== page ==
Here’s an interested recent article about philosophy and employability, and more specifically about the impact on lifetime earnings of studying the humanities, and some humanities disciplines more specifically:
This piece refers to an analysis, conducted in the USA, of lifetime earnings depending on course of study. It reports that the average lifetime gains from a humanities education are high, and especially so for philosophy majors:
“The present value of the extra earnings that graduates in humanities majors can expect over their lifetime is $302,400 for drama majors, $444,700 for English majors, $537,800 for history majors, and $658,900 for philosophy majors. If a person goes to a top-level, in-state, public university with no financial aid of any kind, the total cost is likely to run around $80,000 (tuition, books, and living expenses). That means the much maligned humanities majors are still getting an A in economics because the returns on their investments are quite high (in the 300 to 700 percent range).”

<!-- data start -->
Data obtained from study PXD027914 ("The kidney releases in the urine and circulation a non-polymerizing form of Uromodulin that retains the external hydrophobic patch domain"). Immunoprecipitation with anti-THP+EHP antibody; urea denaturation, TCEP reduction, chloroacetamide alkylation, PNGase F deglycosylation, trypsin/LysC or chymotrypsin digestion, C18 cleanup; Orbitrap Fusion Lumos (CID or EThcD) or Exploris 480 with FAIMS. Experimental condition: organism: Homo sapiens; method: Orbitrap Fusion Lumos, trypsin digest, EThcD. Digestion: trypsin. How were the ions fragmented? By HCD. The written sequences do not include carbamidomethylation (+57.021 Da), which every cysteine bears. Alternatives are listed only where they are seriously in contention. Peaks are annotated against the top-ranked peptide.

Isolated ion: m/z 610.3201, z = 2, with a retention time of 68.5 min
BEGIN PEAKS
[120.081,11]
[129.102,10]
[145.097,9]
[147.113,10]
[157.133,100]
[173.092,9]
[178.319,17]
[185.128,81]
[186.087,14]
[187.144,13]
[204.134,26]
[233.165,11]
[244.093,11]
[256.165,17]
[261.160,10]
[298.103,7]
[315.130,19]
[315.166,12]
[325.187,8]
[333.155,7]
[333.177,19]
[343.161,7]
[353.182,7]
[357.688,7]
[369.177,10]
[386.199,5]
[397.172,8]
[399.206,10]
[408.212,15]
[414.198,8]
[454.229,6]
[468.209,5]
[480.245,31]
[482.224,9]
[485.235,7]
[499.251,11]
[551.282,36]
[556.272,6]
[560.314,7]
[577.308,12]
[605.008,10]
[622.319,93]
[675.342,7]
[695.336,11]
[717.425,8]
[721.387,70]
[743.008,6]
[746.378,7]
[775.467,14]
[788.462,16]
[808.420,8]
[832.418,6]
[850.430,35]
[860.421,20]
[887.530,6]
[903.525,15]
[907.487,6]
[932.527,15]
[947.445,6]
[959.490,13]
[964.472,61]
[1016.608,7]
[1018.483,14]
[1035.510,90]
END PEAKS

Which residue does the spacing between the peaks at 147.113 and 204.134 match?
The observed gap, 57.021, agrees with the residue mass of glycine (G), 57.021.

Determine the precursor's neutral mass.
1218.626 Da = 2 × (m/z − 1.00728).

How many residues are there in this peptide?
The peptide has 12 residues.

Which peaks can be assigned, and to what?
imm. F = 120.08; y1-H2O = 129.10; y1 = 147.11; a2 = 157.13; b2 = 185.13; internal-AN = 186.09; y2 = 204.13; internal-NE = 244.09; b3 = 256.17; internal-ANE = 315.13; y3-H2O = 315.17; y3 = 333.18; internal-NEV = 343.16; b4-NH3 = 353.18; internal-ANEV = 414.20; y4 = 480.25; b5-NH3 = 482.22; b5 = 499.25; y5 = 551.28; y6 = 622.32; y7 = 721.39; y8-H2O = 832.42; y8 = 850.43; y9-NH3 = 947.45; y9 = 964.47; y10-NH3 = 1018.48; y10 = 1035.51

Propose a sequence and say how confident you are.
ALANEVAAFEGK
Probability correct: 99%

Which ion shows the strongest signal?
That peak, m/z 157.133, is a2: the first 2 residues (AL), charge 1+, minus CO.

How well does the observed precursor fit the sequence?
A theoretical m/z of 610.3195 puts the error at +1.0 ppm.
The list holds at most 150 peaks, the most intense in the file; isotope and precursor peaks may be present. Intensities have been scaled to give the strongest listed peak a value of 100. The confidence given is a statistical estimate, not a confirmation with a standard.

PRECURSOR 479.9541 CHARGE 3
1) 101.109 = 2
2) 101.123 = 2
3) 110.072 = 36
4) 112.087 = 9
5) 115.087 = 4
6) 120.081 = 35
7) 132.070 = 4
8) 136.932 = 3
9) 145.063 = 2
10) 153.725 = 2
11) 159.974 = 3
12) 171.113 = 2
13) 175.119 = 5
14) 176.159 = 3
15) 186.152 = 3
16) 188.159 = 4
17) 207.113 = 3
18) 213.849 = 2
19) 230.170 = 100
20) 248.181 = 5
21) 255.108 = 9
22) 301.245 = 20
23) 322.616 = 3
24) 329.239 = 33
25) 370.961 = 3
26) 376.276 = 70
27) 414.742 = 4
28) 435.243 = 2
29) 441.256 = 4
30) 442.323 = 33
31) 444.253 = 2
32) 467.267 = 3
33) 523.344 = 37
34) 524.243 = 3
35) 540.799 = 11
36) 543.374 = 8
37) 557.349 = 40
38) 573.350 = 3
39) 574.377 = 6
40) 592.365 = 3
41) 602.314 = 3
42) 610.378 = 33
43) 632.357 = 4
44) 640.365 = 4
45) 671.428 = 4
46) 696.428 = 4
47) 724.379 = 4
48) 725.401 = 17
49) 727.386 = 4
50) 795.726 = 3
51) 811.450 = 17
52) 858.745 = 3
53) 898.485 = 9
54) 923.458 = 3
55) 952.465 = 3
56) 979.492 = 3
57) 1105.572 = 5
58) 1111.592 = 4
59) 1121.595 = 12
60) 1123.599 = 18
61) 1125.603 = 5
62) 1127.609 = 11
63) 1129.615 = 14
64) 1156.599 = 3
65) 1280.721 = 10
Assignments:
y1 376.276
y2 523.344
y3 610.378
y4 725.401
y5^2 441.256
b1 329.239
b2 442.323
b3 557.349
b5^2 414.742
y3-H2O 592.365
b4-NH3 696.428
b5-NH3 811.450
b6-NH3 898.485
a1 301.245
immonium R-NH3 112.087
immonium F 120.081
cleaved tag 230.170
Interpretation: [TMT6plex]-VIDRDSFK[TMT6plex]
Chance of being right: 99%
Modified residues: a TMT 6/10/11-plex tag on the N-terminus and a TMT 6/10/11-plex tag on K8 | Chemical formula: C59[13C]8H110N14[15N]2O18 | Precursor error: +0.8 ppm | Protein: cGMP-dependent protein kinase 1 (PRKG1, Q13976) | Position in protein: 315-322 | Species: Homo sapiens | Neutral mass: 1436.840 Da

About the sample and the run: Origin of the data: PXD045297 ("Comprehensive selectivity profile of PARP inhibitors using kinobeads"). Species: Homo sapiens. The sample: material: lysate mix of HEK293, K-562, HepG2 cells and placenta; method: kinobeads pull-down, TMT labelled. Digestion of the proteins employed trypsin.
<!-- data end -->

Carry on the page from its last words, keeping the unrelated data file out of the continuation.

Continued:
(We have no idea whether there are similar results outside the USA, nor do we mean to imply that the value of the humanities (philosophy in particular) is exhausted by the economic advantages that study provides.)
For another account of the same results, see this article.